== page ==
a1 Oriel College, Oxford
Dr. Leaf's article in the Journal of Hellenic Studies has recalled our attention to the venerable problem of the Rhesus. I hasten to give my adhesion to his main contention (in which he was partly anticipated by W. Christ) that the play is a pièce d'occasion justifying or sanctifying the foundation of the city of Amphipolis. But, as he remarks, seeing that the oracle ordering the removal of the bones of Theseus from Skyros to Athens preceded the actual removal by some years, so this play may be intended to prepare for the actual removal of the bones of Rhesus from Troy by Hagnon, and may be prior to it by several years. For this official theft—doubtless arranged beforehand—we have only the authority of Polyainos' Strategemata, but it is a story which seems likely in itself, and goes far to explain the previously obscure lament of the Muse at the end of the play. My object is to examine the play afresh and see whether anything prevents our believing that it was written and exhibited somewhere near 440 B.C., in which case of course it is almost certainly the work of Euripides and not far from his Cyclops in date.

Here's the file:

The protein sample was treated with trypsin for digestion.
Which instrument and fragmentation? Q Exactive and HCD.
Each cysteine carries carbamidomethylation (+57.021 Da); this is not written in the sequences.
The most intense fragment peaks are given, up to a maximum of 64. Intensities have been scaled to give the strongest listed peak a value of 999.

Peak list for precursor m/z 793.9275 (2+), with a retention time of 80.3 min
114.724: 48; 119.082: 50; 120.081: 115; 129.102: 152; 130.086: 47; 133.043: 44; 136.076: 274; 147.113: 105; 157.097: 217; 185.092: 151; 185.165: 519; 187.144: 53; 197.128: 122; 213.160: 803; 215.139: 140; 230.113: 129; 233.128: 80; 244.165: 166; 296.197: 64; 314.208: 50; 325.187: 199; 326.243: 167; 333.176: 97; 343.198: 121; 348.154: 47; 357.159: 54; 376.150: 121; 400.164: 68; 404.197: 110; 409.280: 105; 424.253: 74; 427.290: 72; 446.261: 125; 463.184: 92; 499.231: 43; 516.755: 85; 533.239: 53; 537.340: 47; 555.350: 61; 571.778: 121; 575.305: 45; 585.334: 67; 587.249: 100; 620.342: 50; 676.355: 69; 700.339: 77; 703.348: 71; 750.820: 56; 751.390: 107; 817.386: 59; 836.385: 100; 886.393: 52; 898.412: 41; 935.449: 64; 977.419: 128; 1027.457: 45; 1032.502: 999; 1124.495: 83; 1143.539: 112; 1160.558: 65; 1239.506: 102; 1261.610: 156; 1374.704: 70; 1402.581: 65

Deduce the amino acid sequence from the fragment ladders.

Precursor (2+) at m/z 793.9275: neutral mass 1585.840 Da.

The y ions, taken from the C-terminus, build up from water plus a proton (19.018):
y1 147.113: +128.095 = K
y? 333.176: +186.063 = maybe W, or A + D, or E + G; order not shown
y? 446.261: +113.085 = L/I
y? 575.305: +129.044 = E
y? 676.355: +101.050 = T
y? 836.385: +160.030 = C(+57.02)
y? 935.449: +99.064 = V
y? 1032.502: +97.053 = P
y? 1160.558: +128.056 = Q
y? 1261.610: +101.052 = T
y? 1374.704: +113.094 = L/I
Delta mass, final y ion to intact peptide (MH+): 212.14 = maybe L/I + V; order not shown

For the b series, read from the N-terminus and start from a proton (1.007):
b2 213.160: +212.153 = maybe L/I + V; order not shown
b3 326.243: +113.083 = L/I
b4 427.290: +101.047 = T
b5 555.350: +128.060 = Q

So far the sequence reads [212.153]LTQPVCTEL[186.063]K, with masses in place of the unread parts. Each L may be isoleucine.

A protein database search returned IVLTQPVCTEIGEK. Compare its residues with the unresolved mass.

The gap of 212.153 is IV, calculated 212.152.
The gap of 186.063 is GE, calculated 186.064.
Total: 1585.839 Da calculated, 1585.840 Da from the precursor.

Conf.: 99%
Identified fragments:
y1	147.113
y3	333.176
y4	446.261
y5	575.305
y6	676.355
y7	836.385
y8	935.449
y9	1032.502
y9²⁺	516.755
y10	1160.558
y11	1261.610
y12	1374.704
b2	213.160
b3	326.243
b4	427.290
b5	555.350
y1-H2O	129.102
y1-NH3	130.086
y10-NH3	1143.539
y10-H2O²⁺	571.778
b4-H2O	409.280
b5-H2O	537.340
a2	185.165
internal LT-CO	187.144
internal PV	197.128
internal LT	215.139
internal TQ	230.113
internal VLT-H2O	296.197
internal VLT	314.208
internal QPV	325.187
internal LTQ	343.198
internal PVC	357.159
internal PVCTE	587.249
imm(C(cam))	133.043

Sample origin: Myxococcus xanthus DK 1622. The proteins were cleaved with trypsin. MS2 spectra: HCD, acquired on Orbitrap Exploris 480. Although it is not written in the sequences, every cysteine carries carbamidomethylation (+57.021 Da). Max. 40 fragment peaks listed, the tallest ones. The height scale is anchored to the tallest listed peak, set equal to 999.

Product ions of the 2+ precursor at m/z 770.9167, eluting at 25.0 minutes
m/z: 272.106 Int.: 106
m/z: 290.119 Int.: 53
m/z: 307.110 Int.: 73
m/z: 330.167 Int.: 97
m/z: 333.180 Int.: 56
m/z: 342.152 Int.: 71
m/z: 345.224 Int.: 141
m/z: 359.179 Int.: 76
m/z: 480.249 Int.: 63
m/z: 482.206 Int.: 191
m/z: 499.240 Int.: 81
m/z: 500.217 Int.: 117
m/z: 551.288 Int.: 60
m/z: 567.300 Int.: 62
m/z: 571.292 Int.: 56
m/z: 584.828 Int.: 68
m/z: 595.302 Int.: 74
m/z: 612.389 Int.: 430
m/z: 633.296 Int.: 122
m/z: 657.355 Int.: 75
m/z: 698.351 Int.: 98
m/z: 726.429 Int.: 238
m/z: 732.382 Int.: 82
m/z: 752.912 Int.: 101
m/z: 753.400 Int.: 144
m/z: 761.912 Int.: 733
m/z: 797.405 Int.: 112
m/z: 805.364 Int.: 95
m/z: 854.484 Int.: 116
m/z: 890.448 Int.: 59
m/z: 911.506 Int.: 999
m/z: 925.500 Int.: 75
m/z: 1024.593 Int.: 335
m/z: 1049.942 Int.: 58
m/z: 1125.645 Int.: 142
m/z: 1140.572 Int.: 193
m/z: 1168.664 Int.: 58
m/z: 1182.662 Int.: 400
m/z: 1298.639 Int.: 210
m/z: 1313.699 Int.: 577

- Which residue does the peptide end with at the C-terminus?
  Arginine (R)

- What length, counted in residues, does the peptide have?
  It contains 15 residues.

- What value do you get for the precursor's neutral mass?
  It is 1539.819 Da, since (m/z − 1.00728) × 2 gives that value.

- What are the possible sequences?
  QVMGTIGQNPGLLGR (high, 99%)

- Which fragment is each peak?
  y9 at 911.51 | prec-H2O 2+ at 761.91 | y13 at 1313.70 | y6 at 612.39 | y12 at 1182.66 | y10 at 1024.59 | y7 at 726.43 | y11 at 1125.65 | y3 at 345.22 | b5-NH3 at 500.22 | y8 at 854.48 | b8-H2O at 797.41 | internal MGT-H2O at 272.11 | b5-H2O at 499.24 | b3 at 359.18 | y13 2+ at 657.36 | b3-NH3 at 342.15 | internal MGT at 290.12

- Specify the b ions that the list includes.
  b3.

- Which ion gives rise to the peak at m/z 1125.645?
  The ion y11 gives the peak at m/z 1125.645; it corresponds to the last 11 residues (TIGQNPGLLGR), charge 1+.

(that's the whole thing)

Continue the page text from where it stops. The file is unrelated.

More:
1 This paper has been written independently of Mr. W. H. Porter 's article in Hermathena, 1913. I am glad to find that in all essentials we agree.